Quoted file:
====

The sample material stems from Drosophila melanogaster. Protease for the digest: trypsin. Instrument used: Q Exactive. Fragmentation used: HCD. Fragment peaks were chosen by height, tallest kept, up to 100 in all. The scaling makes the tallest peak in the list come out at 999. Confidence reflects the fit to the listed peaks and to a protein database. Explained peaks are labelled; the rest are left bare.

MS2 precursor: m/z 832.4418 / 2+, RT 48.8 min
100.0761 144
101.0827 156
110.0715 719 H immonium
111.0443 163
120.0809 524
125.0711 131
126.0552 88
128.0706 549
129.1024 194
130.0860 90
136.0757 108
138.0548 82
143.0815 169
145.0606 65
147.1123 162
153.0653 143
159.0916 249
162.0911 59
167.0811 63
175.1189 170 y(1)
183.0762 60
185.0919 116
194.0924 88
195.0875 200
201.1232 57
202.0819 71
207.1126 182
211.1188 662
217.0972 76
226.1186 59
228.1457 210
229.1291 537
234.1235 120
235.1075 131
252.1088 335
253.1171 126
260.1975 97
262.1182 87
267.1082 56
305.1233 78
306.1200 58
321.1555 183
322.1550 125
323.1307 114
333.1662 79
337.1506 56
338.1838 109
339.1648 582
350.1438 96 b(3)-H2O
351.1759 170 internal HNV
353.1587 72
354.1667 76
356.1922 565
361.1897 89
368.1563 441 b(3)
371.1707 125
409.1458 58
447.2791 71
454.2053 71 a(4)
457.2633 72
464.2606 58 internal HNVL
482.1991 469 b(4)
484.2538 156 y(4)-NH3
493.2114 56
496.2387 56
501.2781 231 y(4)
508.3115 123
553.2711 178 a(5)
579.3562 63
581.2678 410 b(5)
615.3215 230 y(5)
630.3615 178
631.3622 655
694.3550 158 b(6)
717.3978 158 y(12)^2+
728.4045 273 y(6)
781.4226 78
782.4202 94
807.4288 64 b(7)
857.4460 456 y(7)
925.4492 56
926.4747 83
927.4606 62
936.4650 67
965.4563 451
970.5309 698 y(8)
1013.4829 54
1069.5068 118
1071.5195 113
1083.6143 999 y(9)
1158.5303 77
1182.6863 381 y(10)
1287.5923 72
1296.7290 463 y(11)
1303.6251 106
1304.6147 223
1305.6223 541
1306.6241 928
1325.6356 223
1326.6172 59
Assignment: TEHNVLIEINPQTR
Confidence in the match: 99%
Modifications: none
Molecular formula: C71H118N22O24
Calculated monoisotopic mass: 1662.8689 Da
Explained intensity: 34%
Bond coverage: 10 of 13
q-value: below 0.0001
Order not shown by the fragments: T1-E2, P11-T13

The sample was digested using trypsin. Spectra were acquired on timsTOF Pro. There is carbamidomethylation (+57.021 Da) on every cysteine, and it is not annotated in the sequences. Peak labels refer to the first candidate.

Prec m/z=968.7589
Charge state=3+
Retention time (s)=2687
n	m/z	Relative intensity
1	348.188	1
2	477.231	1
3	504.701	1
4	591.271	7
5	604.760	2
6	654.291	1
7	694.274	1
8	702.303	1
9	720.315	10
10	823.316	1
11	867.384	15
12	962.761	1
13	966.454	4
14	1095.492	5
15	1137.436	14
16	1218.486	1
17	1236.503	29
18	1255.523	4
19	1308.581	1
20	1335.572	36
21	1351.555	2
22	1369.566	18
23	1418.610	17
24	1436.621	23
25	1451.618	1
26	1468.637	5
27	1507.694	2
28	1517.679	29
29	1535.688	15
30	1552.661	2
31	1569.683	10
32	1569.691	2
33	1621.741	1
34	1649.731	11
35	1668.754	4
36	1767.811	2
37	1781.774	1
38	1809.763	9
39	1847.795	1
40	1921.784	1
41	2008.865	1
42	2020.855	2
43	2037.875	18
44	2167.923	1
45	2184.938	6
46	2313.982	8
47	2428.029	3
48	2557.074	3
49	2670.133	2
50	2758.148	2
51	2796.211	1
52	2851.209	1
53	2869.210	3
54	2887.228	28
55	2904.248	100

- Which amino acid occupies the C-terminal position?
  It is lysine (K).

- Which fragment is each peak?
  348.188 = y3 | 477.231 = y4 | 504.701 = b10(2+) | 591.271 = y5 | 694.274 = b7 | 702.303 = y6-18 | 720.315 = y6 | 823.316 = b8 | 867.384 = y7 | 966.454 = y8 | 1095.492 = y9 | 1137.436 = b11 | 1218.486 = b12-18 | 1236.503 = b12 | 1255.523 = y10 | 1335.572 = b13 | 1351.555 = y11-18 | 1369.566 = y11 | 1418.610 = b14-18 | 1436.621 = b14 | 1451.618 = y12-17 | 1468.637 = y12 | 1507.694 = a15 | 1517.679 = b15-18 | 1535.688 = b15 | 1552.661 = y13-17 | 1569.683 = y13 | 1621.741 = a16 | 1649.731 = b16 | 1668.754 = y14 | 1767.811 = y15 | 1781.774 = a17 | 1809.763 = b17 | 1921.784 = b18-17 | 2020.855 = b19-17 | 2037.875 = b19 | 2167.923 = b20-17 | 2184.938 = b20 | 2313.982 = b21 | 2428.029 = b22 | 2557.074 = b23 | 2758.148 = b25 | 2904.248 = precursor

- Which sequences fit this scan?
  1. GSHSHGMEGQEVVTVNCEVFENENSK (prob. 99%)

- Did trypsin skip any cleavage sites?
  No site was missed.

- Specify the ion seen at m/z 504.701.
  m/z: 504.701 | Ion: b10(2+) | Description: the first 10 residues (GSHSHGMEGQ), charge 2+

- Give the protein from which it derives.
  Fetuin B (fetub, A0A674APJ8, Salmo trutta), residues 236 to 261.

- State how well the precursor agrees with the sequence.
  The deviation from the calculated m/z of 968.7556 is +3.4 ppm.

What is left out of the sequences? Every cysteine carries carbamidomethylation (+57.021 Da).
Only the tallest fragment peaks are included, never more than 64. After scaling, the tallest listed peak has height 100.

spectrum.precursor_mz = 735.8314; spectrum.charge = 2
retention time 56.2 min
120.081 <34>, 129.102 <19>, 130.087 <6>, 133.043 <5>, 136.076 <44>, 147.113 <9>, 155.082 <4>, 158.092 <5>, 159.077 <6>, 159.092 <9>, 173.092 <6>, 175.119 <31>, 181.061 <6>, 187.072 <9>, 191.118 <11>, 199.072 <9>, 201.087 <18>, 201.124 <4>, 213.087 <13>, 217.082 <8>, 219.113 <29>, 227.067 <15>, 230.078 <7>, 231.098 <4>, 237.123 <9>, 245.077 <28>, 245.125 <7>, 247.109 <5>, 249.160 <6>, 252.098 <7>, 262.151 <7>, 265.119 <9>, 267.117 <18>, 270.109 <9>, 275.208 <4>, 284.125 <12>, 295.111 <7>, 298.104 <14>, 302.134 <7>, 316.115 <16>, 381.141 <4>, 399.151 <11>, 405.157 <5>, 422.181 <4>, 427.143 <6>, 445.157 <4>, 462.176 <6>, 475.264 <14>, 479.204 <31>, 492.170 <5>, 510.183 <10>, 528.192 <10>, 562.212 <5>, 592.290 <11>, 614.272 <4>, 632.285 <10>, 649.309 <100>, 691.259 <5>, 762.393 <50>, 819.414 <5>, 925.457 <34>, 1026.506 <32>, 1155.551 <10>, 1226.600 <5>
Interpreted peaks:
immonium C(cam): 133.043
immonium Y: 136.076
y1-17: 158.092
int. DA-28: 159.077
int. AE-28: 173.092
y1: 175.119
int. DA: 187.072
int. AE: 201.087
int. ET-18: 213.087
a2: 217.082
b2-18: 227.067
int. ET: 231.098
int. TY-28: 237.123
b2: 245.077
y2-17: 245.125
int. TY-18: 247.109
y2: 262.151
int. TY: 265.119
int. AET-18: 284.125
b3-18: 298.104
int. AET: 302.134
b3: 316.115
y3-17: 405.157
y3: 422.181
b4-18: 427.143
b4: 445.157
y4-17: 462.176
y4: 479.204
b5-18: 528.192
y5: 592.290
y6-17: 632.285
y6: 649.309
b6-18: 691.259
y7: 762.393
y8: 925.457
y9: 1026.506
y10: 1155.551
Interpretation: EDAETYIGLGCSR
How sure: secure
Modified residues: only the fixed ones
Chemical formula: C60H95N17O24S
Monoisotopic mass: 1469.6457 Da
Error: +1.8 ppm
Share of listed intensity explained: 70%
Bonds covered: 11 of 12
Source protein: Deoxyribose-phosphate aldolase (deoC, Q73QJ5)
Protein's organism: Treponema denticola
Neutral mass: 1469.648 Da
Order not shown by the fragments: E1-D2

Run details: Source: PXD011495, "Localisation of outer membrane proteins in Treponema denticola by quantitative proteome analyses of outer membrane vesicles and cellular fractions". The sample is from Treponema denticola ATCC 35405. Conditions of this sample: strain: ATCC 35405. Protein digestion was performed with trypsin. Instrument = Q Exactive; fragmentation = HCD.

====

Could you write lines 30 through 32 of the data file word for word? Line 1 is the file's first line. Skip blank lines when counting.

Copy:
211.1188 662
217.0972 76
226.1186 59